Cafe Besalu is an occasional (frequent?) weekend indulgence for me, and their laminated pastries are hard to beat, but there's something to be said for being able to eat freshly baked croissants in your bathrobe.
Even though I like eating well on my own, I tend to keep breakfast and brunch rather basic, so I thought it would be good to have some more good stuff that required little work.
I had half a grapefruit from Harbor Island Citrus in Florida, which I picked up at Sosio's. These grapefruits were labeled in Japanese with the phrase 「糖度センサー使用」, which means that they are sugar-tested with a brix sensor (yours for just $3000, or $9000 if you want the melon-testing model). They're sweet, but also incredibly full-flavored. Thanks to the label, I discovered that this grapefruit is exported to and sold in Japan (at least online), and are actually fairly reasonably priced... not much different than I paid, and slightly cheaper in quantity.
The season's pretty short, so I bought a couple more this weekend, just in case it's my last chance. They might have them for another week at Sosio's downtown; I was told that there are only about 40-50 cases left in the country.
I also had a sunny-side up egg with truffle salt, making a simple but luxurious breakfast. Sometimes it's good to stay home.
Variations of baked chevre always haunt me. Deceptively basic, this dish really only needs a little chevre and some tomato sauce, and some fresh bread or maybe toast. And yet, I continue to succeed in finding new ways of botching a good thing.
What do I do wrong? Well, I occasionally get wistful for a dish of baked eggs, which I enjoyed once at brunch on a trip to Orcas Island. Some self-defeating part of me wants it to be possible to combine baked eggs with baked chevre. Every time I attempt that, the eggs end up being a gelatinous monstrosity. I do like the slightly gelatinous hanjuku tamago, or not-quite-hard, not-quite soft boiled eggs, but that's not at all what I end up with, in spite of valiant attempts. As soon as the egg white turns opaque and reasonably solid in the tomato sauce, the yolks are nearly inedible.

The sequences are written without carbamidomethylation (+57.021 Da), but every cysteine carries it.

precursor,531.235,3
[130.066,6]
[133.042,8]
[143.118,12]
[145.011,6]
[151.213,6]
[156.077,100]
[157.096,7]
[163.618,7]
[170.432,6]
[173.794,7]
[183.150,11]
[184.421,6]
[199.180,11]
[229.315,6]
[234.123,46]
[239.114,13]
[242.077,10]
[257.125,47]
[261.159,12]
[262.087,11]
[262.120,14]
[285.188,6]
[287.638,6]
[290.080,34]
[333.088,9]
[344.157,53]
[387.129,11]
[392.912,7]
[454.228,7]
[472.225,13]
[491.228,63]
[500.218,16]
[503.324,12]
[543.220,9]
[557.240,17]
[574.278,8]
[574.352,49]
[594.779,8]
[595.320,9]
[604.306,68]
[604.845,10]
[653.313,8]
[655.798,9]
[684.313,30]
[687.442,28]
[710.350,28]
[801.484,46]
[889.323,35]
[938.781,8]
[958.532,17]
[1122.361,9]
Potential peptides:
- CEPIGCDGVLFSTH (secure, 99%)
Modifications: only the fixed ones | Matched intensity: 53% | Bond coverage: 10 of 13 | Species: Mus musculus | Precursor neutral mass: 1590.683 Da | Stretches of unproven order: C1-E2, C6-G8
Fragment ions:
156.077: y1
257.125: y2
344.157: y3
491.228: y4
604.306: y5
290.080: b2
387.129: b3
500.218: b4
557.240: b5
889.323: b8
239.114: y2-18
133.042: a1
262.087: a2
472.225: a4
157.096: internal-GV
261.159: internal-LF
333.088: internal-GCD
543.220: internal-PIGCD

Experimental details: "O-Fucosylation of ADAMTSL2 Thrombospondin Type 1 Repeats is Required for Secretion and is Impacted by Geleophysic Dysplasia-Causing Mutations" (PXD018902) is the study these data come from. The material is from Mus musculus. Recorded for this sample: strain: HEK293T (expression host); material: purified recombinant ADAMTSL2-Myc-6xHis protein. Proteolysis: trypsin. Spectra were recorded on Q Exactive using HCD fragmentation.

I've decided that trying to do both at the same time is a losing proposition.
So this time, I reverted to the basics. The only particularly creative touch I took this time around was adding some freshly peeled fava beans to the tomato sauce.
Did this result in disaster?
Thankfully, no. Fava beans are almost as frighteningly easy to overcook as eggs, but somehow they survived a bit more than ten minutes in the oven. Their texture remained firm, as the oven's radiant heat concentrated their signature spring flavor.
I served the baked chevre with slices of some excellent pumpernickel bread from Tall Grass Bakery.
Maybe my dreams of baked eggs and chevre will never be realized, but now I have something else to tempt me.
As a small child, I already had vegetarian leanings, and generally refused red meat. Then, one night, my parents and I went out to dinner at their favorite nearby "fancy" restaurant, a Black Angus, where, without warning or provocation, I placed my order for prime rib.
The waitress was taken aback, as that was a pricey cut of meat for a 3 or 4 year old in the 7 Especially at a restaurant. She checked with my parents, who said "if that's what he wants, give it to him." My mother was surprised and, apparently, somewhat relieved, and she figured it was best to indulge me on a rare occasion when I was willing to entertain the idea of eating meat. Even if that meant that I was condemned to have expensive taste for the rest of my life.